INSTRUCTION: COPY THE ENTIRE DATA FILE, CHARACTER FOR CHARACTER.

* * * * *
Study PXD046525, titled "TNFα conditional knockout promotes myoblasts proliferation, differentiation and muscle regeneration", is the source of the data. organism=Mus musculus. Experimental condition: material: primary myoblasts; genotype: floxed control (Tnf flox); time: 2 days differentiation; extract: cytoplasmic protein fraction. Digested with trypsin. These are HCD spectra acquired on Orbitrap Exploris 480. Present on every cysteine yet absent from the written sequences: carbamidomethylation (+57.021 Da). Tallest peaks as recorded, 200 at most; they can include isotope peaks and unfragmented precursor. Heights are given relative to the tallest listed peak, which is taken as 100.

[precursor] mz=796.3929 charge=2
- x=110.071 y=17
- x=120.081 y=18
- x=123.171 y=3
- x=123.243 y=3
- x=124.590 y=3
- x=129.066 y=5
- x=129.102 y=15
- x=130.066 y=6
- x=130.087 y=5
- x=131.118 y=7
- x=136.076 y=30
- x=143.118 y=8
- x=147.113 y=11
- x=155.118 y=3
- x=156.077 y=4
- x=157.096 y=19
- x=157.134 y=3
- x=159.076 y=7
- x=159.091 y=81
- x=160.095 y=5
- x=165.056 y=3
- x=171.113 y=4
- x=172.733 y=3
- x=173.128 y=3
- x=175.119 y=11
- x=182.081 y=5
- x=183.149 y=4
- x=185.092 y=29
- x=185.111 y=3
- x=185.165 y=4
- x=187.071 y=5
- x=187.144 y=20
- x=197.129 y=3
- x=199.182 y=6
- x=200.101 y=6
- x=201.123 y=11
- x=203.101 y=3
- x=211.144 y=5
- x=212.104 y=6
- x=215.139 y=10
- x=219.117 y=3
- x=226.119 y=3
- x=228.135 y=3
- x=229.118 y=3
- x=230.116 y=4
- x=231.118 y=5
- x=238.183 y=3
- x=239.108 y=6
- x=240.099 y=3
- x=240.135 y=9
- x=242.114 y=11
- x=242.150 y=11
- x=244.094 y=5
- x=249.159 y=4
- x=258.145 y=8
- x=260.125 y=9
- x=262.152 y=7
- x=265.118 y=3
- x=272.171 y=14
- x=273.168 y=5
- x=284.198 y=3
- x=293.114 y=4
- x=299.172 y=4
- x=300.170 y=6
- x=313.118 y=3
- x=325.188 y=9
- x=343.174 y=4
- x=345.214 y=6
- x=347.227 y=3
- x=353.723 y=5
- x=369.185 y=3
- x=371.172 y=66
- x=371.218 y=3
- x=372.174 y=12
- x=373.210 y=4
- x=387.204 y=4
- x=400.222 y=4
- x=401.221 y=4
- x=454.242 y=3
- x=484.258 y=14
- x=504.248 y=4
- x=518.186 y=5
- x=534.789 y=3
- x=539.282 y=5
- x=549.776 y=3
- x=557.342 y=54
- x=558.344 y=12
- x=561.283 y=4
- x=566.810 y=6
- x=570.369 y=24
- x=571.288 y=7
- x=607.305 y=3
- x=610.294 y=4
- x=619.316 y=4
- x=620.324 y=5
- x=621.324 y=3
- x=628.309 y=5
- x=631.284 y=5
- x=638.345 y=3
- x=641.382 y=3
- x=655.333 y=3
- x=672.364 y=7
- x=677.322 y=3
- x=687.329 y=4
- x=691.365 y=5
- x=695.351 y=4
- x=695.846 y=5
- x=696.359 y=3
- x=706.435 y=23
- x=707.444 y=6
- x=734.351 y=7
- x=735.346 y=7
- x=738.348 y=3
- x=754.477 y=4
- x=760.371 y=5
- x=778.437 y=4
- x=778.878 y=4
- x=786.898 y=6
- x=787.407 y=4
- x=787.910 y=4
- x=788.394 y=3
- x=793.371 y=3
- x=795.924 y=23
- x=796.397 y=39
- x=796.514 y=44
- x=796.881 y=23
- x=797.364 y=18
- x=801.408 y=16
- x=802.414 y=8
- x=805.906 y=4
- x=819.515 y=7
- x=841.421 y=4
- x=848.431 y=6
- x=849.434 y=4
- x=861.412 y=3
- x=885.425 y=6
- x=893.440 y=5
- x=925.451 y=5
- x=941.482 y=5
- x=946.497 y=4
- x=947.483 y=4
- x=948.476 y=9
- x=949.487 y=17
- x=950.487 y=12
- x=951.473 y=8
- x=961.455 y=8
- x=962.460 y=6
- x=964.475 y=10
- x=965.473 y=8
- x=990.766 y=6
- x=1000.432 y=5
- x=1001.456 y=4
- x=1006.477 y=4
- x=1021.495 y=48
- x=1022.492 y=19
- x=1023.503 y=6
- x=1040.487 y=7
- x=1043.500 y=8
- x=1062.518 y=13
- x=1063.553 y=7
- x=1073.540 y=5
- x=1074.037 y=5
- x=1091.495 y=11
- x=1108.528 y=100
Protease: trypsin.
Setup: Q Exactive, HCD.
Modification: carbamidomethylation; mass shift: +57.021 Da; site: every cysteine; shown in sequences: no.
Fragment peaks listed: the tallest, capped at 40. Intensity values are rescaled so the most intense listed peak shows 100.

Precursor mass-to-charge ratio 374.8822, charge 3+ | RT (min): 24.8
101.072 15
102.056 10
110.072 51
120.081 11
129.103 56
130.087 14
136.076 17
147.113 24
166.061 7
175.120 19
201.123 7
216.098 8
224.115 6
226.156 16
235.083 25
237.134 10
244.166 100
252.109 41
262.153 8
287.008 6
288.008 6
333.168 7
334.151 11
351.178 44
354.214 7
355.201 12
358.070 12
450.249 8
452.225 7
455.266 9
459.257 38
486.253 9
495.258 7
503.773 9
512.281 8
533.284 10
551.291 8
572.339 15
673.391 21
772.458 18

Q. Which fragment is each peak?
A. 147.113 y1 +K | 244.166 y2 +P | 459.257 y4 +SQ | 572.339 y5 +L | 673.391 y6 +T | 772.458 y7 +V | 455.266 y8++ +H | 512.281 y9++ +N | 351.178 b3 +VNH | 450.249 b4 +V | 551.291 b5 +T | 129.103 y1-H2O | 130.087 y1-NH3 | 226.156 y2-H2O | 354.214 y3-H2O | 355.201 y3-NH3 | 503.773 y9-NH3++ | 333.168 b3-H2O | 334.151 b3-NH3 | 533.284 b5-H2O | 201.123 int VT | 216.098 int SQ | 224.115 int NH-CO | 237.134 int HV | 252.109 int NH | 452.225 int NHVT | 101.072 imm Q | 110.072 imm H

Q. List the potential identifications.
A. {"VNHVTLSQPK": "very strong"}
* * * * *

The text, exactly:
Study PXD046525, titled "TNFα conditional knockout promotes myoblasts proliferation, differentiation and muscle regeneration", is the source of the data. organism=Mus musculus. Experimental condition: material: primary myoblasts; genotype: floxed control (Tnf flox); time: 2 days differentiation; extract: cytoplasmic protein fraction. Digested with trypsin. These are HCD spectra acquired on Orbitrap Exploris 480. Present on every cysteine yet absent from the written sequences: carbamidomethylation (+57.021 Da). Tallest peaks as recorded, 200 at most; they can include isotope peaks and unfragmented precursor. Heights are given relative to the tallest listed peak, which is taken as 100.

[precursor] mz=796.3929 charge=2
- x=110.071 y=17
- x=120.081 y=18
- x=123.171 y=3
- x=123.243 y=3
- x=124.590 y=3
- x=129.066 y=5
- x=129.102 y=15
- x=130.066 y=6
- x=130.087 y=5
- x=131.118 y=7
- x=136.076 y=30
- x=143.118 y=8
- x=147.113 y=11
- x=155.118 y=3
- x=156.077 y=4
- x=157.096 y=19
- x=157.134 y=3
- x=159.076 y=7
- x=159.091 y=81
- x=160.095 y=5
- x=165.056 y=3
- x=171.113 y=4
- x=172.733 y=3
- x=173.128 y=3
- x=175.119 y=11
- x=182.081 y=5
- x=183.149 y=4
- x=185.092 y=29
- x=185.111 y=3
- x=185.165 y=4
- x=187.071 y=5
- x=187.144 y=20
- x=197.129 y=3
- x=199.182 y=6
- x=200.101 y=6
- x=201.123 y=11
- x=203.101 y=3
- x=211.144 y=5
- x=212.104 y=6
- x=215.139 y=10
- x=219.117 y=3
- x=226.119 y=3
- x=228.135 y=3
- x=229.118 y=3
- x=230.116 y=4
- x=231.118 y=5
- x=238.183 y=3
- x=239.108 y=6
- x=240.099 y=3
- x=240.135 y=9
- x=242.114 y=11
- x=242.150 y=11
- x=244.094 y=5
- x=249.159 y=4
- x=258.145 y=8
- x=260.125 y=9
- x=262.152 y=7
- x=265.118 y=3
- x=272.171 y=14
- x=273.168 y=5
- x=284.198 y=3
- x=293.114 y=4
- x=299.172 y=4
- x=300.170 y=6
- x=313.118 y=3
- x=325.188 y=9
- x=343.174 y=4
- x=345.214 y=6
- x=347.227 y=3
- x=353.723 y=5
- x=369.185 y=3
- x=371.172 y=66
- x=371.218 y=3
- x=372.174 y=12
- x=373.210 y=4
- x=387.204 y=4
- x=400.222 y=4
- x=401.221 y=4
- x=454.242 y=3
- x=484.258 y=14
- x=504.248 y=4
- x=518.186 y=5
- x=534.789 y=3
- x=539.282 y=5
- x=549.776 y=3
- x=557.342 y=54
- x=558.344 y=12
- x=561.283 y=4
- x=566.810 y=6
- x=570.369 y=24
- x=571.288 y=7
- x=607.305 y=3
- x=610.294 y=4
- x=619.316 y=4
- x=620.324 y=5
- x=621.324 y=3
- x=628.309 y=5
- x=631.284 y=5
- x=638.345 y=3
- x=641.382 y=3
- x=655.333 y=3
- x=672.364 y=7
- x=677.322 y=3
- x=687.329 y=4
- x=691.365 y=5
- x=695.351 y=4
- x=695.846 y=5
- x=696.359 y=3
- x=706.435 y=23
- x=707.444 y=6
- x=734.351 y=7
- x=735.346 y=7
- x=738.348 y=3
- x=754.477 y=4
- x=760.371 y=5
- x=778.437 y=4
- x=778.878 y=4
- x=786.898 y=6
- x=787.407 y=4
- x=787.910 y=4
- x=788.394 y=3
- x=793.371 y=3
- x=795.924 y=23
- x=796.397 y=39
- x=796.514 y=44
- x=796.881 y=23
- x=797.364 y=18
- x=801.408 y=16
- x=802.414 y=8
- x=805.906 y=4
- x=819.515 y=7
- x=841.421 y=4
- x=848.431 y=6
- x=849.434 y=4
- x=861.412 y=3
- x=885.425 y=6
- x=893.440 y=5
- x=925.451 y=5
- x=941.482 y=5
- x=946.497 y=4
- x=947.483 y=4
- x=948.476 y=9
- x=949.487 y=17
- x=950.487 y=12
- x=951.473 y=8
- x=961.455 y=8
- x=962.460 y=6
- x=964.475 y=10
- x=965.473 y=8
- x=990.766 y=6
- x=1000.432 y=5
- x=1001.456 y=4
- x=1006.477 y=4
- x=1021.495 y=48
- x=1022.492 y=19
- x=1023.503 y=6
- x=1040.487 y=7
- x=1043.500 y=8
- x=1062.518 y=13
- x=1063.553 y=7
- x=1073.540 y=5
- x=1074.037 y=5
- x=1091.495 y=11
- x=1108.528 y=100
Protease: trypsin.
Setup: Q Exactive, HCD.
Modification: carbamidomethylation; mass shift: +57.021 Da; site: every cysteine; shown in sequences: no.
Fragment peaks listed: the tallest, capped at 40. Intensity values are rescaled so the most intense listed peak shows 100.

Precursor mass-to-charge ratio 374.8822, charge 3+ | RT (min): 24.8
101.072 15
102.056 10
110.072 51
120.081 11
129.103 56
130.087 14
136.076 17
147.113 24
166.061 7
175.120 19
201.123 7
216.098 8
224.115 6
226.156 16
235.083 25
237.134 10
244.166 100
252.109 41
262.153 8
287.008 6
288.008 6
333.168 7
334.151 11
351.178 44
354.214 7
355.201 12
358.070 12
450.249 8
452.225 7
455.266 9
459.257 38
486.253 9
495.258 7
503.773 9
512.281 8
533.284 10
551.291 8
572.339 15
673.391 21
772.458 18

Q. Which fragment is each peak?
A. 147.113 y1 +K | 244.166 y2 +P | 459.257 y4 +SQ | 572.339 y5 +L | 673.391 y6 +T | 772.458 y7 +V | 455.266 y8++ +H | 512.281 y9++ +N | 351.178 b3 +VNH | 450.249 b4 +V | 551.291 b5 +T | 129.103 y1-H2O | 130.087 y1-NH3 | 226.156 y2-H2O | 354.214 y3-H2O | 355.201 y3-NH3 | 503.773 y9-NH3++ | 333.168 b3-H2O | 334.151 b3-NH3 | 533.284 b5-H2O | 201.123 int VT | 216.098 int SQ | 224.115 int NH-CO | 237.134 int HV | 252.109 int NH | 452.225 int NHVT | 101.072 imm Q | 110.072 imm H

Q. List the potential identifications.
A. {"VNHVTLSQPK": "very strong"}